PETALING JAYA: Malaysian property developers are launching more residential units that are priced RM500,000 and below, but judging from the Real Estate and Housing Developers’ Association Malaysia’s (Rehda) Property Industry Survey 1H 2018, it has done little to move transaction numbers.
The survey revealed that 65% of residential units launched in 1H 2018 were priced at RM500,000 and below, which is a steady increase from 52% in 2H 2017 and 44% in 1H 2017.
For the property market as a whole, however, transactions for the period hardly budged despite fewer units on offer, with only 6,764 units sold, compared with 6,760 units in 2H 2017. Some 13,233 units (residential and commercial) were launched in the first half of the year, compared with 15,082 units in 2H 2017.
Of the 6,764 units sold, two- and three-storey terraces were the most popular with 2,858 units sold compared with 2,779 units sold in 2H 2017. The second most popular type of property sold was apartment/condominium with 2,047 units sold in 1H 2018, compared with 753 units sold in 2H 2017.
Rehda president Datuk Soam Heng Choon said the 12,522 units of homes launched in 1H 2018 were priced from RM100,001 to RM700,000, as developers are adjusting the type of properties they plan to launch.
“We hope the worst is over. If you look at the government’s call for us to launch affordable houses, you can see that the units going up are below RM500,000. We are aligning our business to what the buyer wants and what they can afford,” Soam told reporters at a briefing today.
According to the survey, 47% of the 152 respondents had affordable housing (houses priced between RM100,000 and RM500,000) components in their developments in 1H 2018 while the bulk of future launches in 2H 2018 were priced at RM500,000 and below, with launches priced up to RM700,000 in Penang and Selangor.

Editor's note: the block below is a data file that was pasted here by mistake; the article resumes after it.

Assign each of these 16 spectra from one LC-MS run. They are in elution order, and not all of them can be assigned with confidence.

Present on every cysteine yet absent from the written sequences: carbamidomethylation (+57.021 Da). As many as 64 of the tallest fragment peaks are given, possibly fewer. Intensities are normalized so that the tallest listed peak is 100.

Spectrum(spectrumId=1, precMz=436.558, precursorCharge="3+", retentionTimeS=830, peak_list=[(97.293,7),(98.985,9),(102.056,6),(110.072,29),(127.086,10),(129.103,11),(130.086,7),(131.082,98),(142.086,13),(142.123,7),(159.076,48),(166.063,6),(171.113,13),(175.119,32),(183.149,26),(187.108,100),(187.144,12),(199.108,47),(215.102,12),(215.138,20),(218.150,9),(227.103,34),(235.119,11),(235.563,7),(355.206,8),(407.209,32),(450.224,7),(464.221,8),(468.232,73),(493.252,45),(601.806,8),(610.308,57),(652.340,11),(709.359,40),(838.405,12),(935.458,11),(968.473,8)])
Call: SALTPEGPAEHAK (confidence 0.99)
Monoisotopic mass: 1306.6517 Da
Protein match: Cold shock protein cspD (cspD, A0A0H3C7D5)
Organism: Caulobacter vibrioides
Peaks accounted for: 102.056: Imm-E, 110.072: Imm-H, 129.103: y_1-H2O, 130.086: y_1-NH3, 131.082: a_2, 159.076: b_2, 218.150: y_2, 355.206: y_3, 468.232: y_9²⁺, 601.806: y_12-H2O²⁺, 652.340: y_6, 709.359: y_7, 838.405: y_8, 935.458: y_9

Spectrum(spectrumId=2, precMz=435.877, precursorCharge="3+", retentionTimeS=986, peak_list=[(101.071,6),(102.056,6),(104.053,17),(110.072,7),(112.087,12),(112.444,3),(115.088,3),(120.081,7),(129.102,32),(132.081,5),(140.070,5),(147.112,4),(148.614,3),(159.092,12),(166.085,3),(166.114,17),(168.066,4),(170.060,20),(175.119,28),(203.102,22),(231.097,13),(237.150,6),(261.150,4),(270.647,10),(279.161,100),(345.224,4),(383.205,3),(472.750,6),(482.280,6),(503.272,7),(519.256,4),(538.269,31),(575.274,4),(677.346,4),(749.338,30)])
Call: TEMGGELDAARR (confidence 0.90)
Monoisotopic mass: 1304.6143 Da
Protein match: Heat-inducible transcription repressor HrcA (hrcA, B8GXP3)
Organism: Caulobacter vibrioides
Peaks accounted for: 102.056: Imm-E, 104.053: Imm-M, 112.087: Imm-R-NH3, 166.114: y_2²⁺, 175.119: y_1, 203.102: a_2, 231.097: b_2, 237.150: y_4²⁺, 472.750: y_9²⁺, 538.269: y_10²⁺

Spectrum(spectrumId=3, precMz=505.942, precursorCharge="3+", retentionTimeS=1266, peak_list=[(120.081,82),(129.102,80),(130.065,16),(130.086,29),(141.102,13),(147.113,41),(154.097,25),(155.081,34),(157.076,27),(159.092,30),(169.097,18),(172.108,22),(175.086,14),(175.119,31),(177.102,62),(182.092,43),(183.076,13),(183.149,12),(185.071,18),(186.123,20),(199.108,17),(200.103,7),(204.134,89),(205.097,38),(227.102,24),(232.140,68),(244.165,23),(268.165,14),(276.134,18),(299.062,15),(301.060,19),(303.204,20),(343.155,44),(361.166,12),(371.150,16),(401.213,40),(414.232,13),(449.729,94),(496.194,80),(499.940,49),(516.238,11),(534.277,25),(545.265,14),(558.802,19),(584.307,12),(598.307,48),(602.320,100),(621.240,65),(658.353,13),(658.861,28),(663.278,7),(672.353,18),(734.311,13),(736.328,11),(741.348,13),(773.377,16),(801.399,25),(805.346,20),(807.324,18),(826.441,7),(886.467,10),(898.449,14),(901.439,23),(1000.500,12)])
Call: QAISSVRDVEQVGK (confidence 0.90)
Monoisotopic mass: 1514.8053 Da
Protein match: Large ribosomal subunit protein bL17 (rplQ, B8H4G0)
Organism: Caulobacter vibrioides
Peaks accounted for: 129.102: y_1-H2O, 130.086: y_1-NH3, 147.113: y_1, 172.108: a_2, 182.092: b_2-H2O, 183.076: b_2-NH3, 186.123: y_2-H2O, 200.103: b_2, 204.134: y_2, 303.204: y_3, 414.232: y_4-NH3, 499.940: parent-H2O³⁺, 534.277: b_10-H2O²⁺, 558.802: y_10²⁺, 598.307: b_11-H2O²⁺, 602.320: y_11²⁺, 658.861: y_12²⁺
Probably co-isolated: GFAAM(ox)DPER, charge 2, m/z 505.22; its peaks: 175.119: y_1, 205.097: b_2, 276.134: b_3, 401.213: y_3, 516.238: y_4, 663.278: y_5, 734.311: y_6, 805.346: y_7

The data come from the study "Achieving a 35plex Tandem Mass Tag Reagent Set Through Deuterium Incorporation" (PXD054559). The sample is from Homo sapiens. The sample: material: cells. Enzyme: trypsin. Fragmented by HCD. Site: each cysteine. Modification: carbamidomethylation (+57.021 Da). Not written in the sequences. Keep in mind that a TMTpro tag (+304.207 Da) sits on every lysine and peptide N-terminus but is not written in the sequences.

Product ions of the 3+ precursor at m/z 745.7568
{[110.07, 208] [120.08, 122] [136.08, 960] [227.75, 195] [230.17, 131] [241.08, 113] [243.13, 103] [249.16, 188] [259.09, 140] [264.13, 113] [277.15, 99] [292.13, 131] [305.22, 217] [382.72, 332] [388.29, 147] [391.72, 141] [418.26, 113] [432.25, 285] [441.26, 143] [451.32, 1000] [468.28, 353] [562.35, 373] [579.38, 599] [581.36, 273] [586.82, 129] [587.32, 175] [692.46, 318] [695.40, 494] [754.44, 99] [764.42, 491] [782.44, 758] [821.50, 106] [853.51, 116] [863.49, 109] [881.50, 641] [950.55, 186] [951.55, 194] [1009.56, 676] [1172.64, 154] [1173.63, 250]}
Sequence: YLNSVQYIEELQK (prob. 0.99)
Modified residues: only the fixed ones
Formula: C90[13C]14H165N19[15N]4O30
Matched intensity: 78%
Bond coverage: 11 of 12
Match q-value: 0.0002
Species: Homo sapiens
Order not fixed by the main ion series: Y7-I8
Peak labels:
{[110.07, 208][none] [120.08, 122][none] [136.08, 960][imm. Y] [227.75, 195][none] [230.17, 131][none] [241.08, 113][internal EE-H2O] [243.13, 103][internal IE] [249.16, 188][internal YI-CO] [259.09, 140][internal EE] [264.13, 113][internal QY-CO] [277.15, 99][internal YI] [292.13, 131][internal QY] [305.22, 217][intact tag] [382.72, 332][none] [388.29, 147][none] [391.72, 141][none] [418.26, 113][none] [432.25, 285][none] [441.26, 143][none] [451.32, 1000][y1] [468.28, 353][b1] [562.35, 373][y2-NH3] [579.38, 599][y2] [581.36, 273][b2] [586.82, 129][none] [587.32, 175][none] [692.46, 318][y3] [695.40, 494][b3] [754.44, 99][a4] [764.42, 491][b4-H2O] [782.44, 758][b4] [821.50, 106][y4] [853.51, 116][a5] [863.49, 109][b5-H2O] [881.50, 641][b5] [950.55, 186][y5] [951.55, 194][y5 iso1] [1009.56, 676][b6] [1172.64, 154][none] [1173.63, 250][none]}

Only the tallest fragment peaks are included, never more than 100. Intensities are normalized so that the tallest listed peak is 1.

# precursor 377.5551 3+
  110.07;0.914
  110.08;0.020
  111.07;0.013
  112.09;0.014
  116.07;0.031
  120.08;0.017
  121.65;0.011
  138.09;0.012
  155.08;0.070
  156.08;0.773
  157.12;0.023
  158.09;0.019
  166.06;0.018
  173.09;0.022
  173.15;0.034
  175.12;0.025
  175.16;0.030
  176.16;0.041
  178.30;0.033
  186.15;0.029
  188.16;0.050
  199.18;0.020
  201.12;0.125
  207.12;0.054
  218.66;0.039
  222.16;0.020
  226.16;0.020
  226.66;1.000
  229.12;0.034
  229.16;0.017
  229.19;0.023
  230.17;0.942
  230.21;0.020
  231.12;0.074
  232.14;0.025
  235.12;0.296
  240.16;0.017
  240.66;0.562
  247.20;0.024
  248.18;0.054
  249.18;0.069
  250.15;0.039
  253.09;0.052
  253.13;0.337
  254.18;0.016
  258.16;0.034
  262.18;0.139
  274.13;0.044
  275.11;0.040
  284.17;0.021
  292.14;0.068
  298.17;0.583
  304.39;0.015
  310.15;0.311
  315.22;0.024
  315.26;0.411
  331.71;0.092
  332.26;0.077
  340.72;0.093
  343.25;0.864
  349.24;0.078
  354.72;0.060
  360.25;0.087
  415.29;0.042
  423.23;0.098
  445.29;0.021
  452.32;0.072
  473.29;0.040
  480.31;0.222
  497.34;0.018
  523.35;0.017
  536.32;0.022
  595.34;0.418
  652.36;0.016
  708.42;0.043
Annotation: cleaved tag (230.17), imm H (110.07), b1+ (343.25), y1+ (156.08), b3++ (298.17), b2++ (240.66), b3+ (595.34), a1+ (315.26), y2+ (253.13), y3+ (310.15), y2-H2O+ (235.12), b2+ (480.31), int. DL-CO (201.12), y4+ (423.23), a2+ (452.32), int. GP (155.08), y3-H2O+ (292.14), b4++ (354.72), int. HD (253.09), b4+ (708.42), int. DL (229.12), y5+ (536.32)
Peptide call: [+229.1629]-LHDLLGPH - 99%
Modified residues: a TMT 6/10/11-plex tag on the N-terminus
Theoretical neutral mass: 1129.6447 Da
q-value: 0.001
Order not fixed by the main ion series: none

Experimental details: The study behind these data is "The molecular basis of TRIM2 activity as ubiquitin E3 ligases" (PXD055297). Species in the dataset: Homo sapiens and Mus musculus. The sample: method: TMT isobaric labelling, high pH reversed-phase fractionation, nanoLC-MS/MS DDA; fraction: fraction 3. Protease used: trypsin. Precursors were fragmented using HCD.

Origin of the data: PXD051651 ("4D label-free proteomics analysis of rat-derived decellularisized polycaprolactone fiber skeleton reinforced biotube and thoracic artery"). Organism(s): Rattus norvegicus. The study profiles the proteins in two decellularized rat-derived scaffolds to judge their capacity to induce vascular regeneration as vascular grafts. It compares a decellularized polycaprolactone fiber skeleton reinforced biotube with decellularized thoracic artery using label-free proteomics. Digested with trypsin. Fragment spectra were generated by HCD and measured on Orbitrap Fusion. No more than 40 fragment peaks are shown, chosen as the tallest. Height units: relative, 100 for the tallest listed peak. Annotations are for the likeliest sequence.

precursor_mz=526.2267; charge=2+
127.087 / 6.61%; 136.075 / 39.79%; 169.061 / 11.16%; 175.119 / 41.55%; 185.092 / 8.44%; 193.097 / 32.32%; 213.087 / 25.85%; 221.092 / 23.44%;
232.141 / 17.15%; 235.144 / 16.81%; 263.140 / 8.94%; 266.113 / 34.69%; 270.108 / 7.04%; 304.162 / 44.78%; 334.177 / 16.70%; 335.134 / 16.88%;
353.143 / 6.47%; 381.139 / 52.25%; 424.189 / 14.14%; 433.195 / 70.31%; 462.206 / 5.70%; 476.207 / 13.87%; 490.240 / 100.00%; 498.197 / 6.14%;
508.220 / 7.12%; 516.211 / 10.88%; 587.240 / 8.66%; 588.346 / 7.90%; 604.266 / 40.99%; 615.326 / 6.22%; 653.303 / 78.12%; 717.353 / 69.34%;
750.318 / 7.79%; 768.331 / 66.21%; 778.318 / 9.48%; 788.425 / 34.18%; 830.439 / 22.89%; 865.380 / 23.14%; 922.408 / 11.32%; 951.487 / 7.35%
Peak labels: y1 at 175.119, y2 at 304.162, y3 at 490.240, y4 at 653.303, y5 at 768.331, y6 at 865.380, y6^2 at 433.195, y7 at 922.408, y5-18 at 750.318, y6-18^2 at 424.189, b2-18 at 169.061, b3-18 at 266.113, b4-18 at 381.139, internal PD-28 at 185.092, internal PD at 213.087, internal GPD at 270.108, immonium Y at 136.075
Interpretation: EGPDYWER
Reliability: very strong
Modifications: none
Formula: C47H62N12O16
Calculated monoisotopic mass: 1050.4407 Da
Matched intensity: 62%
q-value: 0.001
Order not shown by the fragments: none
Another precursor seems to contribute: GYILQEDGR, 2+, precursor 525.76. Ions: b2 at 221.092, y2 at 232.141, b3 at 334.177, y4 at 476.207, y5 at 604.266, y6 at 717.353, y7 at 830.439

For 2H 2018, 47% of respondents plan to launch 15,852 units comprising 8,991 strata units, 6,433 landed homes and 428 commercial units. About 66% of respondents anticipate take-up rates of 50% or less, for the first six months after launching.
Meanwhile on the overhang in the market, the survey revealed that in 1H 2018, 75% of respondents reported having unsold stock, with the majority having up to 30% unsold stock.
Soam said the unsold units are a result of loan rejection, buyers being offered lower margin of financing and unreleased bumiputra units.
“For unsold bumiputra units, Penang and Selangor have an auto-release mechanism. We appeal to all other states to seriously look at this,” he said, adding that the condition of unsold units will deteriorate over time, making them harder to sell later.
Soam said compliance cost, which can be 15% to 20% of total cost, remained a significant factor affecting developers’ cash flow. He said lower compliance cost would directly reduce house prices.
Soam said lower compliance cost would have a much bigger impact on house prices than the sales and service tax exemption on construction services.
Rehda members said the top three incentives to encourage provision of affordable housing are lower development charges, lower land conversion premium and exemption of capital contribution.
On Maybank Kim Eng Research senior economist Chua Hak Bin’s suggestion to raise property stamp duty on foreigners, Soam questioned the impact of such a move as they make up only 3% of property buyers in Malaysia.